May 052012
 

Film posters are crucial for communicating—often in a single image—what an entire film is about. It is the most important part of movie marketing, because millions of people will see the poster but only a tiny fraction of them will buy tickets to see the film.

The poster for Falling Down shows Michael Douglas’s character D-Fens / Bill Foster standing atop a graffiti-covered, crumbling concrete slab with steps leading up to it. The scene is an empty, abandoned field, though the urban skyline in the background signifies that it’s an urban story. (More skyline buildings were added in one horizontal version of the British poster.)

Atop this piece of steel and spraypaint-riddled cement platform is a middle-aged man in a white short-sleeved shirt, black pants, and a tie. Part of the character’s appeal is of course the inherent contradiction of an office drone (or nerd) with a briefcase, white shirt, and tie carrying a rifle. People associate guns and rifles with specific uniforms (such as military fatigues, law enforcement, or hunting outfits), not standard office worker uniforms.

The tagline to the right of the man (in the American poster, at least—the poster design varies slightly by country) reads, “The adventures of an ordinary man at war with the everyday world” against a smoggy sky. Below the steps is a bold, white-on-red film logo with the title, and below that is the line “A Tale of Urban Reality.” The words and phrases chosen in these taglines (ordinary man, everyday world, urban reality) evoke a populist sentiment, juxtaposed with the idea of a battle or struggle.

The poster image is fairly straightforward, but upon closer inspection we can find a few hidden symbols and meanings in the image—specifically in the concrete steps D-Fens is standing on. Much of the slab is covered with random graffiti, including the name “Pepe” written in black spray paint on the bottom left hand corner. There are also at least two skulls, one in red paint under D-Fens’s briefcase  (and to the left of the Coke can), partially obscured by sprouted rebar; and a smaller one in black paint on the third step, directly above the ‘G’ in Falling Down.

However there are also two identical silhouetted symbols of falling human figures in the image. The largest and most prominent one can be found on the far left facing side of concrete, to the left of the rebar and partly obscured by weeds. The second and smaller one can be seen directly above the ‘I’ in Falling Down. In the first instance the figure is falling headfirst (you can clearly see the outlines of the figure’s shoes), and in the second his head is facing up, perhaps falling up (or crawling) up.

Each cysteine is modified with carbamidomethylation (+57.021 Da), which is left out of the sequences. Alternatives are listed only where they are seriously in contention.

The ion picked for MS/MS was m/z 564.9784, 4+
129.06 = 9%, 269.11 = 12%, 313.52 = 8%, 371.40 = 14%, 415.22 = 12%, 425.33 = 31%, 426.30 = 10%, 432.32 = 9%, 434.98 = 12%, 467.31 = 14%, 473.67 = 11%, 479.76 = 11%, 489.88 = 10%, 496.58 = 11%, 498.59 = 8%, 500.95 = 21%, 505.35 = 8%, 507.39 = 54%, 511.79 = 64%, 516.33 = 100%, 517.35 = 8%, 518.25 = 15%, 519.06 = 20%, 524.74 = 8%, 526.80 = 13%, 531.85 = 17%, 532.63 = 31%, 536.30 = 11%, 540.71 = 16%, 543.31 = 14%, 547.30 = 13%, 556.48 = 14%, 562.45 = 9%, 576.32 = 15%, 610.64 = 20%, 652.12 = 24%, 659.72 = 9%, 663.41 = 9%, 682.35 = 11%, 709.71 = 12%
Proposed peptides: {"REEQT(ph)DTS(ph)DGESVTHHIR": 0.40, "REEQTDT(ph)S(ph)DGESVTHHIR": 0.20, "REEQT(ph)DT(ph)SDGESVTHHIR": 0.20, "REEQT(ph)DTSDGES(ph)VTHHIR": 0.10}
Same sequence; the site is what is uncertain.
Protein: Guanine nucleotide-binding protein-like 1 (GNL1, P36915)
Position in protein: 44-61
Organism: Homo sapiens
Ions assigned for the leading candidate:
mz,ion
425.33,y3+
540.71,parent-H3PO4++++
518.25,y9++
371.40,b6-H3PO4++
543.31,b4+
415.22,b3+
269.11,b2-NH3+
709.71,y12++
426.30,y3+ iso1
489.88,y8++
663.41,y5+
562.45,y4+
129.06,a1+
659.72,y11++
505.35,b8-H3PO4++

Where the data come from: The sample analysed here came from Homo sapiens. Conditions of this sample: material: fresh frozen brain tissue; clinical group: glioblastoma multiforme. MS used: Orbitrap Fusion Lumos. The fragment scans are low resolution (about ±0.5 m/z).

"Pin man" figure in the Falling Down poster

Indeed, this falling figure was the original iconic image associated with the film. We know this because it appears on the hats and jackets given to the cast and crew during filming (see photos). The film’s poster image (including the falling figure) was not designed until after the film wrapped up shooting, and was likely completed in the marketing phase during post-production. In fact by comparing a cropped still image from that scene in the film with a cropped image from the poster we can see that both of the falling figures were not present at the time of shooting but were later added photographically in the poster art production (see images). The public would have no way of knowing what the original art was, but it remains as a hidden remnant in the final poster.

(click each image to enlarge)

Those are curious enough, but there’s an even more hidden symbol within the falling figures themselves. If you look closely you’ll see an outline of what looks like a bowling pin in white inside the figure’s torso. This also fits the film’s theme as well: people bowled over by a bowling ball of society and circumstance. You can, of course, take this metaphor as far as you like: the identical upright (and, perhaps coincidentally, white) figures standing in dutiful, orderly rigidity like office drones just waiting to be knocked down by an unstoppable force bigger than themselves. Like D-Fens and others like him, their purpose in this context is to stand there and passively accept the abuse against them; that is their role in society.

There’s yet another hidden symbol within the bowling pin image within the falling man silhouette. It is not clear enough to be seen in the film poster, but is easily seen in a close-up examination of the Falling Down crew hat and jacket:

(click each image to enlarge)

It is a circle with a short vertical line connected to (and centered over) a longer horizontal line, with a short line stroking up at the end:

 

At first glance it looks like it might be a symbol for a planet, but it is not; in fact I was unable to match it with any known symbols. In the end, it is probably exactly what it appears to be: the top half of a stick figure holding up his hands in surrender—another element echoing the film’s themes.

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